case would belong to the server. Information about stolen or lost computer systems will be
broadcasted in certain time-intervals over the broadcast media. In order to prevent
somebody from turning the method off the identity information will be sent on a control
channel. So if this control channel is interrupted then the particular user will not be able to
make use of the broadcast facility anymore. The mobile computer system snoops for the list
of stolen or lost computer systems.
It is conceivable that many computer systems that are sold in the future comprise the
inventive feature. If an owner does not like this feature he can have it deactivated if the
feature is as a default setting switched on, or somebody who wants to use this feature can
have it activated if as a default setting it is switched off. Preferably, this is done only once
at manufacturing time (otherwise it would be less resistant to hackers).
The present scheme protects the privacy of owners or users of computer systems and at the
same time allows to discover lost or stolen devices. The use of an identifier (ID) on each
system and the fact that this identifier is transmitted across a network is no intrusion into
the owner's or user's privacy because the identifier is protected using one of the following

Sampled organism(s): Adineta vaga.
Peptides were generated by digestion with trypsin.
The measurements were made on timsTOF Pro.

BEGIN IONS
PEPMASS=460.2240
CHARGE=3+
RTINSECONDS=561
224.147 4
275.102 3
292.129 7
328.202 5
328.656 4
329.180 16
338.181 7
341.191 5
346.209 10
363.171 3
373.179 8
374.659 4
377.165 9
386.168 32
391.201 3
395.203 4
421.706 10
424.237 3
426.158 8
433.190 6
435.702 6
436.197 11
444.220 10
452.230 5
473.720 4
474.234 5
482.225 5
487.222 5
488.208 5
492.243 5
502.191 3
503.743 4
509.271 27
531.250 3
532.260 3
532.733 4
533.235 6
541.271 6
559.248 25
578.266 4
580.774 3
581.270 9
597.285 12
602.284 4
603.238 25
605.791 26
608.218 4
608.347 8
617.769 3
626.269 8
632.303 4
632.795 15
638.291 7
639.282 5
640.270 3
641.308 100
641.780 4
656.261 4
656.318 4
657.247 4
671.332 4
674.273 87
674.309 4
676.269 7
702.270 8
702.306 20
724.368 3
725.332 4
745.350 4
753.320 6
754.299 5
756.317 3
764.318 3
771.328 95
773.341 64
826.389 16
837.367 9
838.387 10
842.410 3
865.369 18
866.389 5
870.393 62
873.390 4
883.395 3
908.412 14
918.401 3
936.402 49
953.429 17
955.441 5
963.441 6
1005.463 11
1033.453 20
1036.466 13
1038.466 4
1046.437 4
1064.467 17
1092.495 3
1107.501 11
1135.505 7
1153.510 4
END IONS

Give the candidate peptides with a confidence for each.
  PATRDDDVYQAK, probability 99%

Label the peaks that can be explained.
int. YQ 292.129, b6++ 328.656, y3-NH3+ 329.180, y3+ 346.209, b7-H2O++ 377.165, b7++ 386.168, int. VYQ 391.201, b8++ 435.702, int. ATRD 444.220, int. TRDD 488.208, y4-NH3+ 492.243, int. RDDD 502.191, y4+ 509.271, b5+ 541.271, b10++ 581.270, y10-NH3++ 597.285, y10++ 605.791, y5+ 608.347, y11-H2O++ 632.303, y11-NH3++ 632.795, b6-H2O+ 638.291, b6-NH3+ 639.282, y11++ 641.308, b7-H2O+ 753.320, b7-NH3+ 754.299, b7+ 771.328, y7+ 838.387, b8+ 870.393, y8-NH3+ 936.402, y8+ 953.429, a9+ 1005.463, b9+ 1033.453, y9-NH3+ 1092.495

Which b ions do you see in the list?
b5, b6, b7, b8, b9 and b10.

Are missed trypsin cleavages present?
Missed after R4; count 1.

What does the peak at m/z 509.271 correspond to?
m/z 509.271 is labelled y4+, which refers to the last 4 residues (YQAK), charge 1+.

approaches: 1) the identifier can be sent in the clear being signed by an encryption key; 2)
the identifier can be encrypted using an encryption key; or 3) the identifier can be sent as
kind of a watermark within a data flow. In this case an appropriate key, such as a
watermarking algorithm, is used. Only if processed with the corresponding key (e.g. a
public encryption key) the identity information can be decrypted. Even after decryption
only the system's identifier is revealed and the source of the identity information has been
verified. In a subsequent step one might use a separate record that allows to identify the
owner or user of a computer system. This record can be controlled or maintained by a third
party, such as the police. Certificates can be use to protect the interactions between the
owner or user and this third party.
It is an advantage of the present scheme that it cannot be disabled without having the
functionality of the stolen computer system significantly reduced, if not totally.
Theft of protected computer systems becomes therefore practically pointless.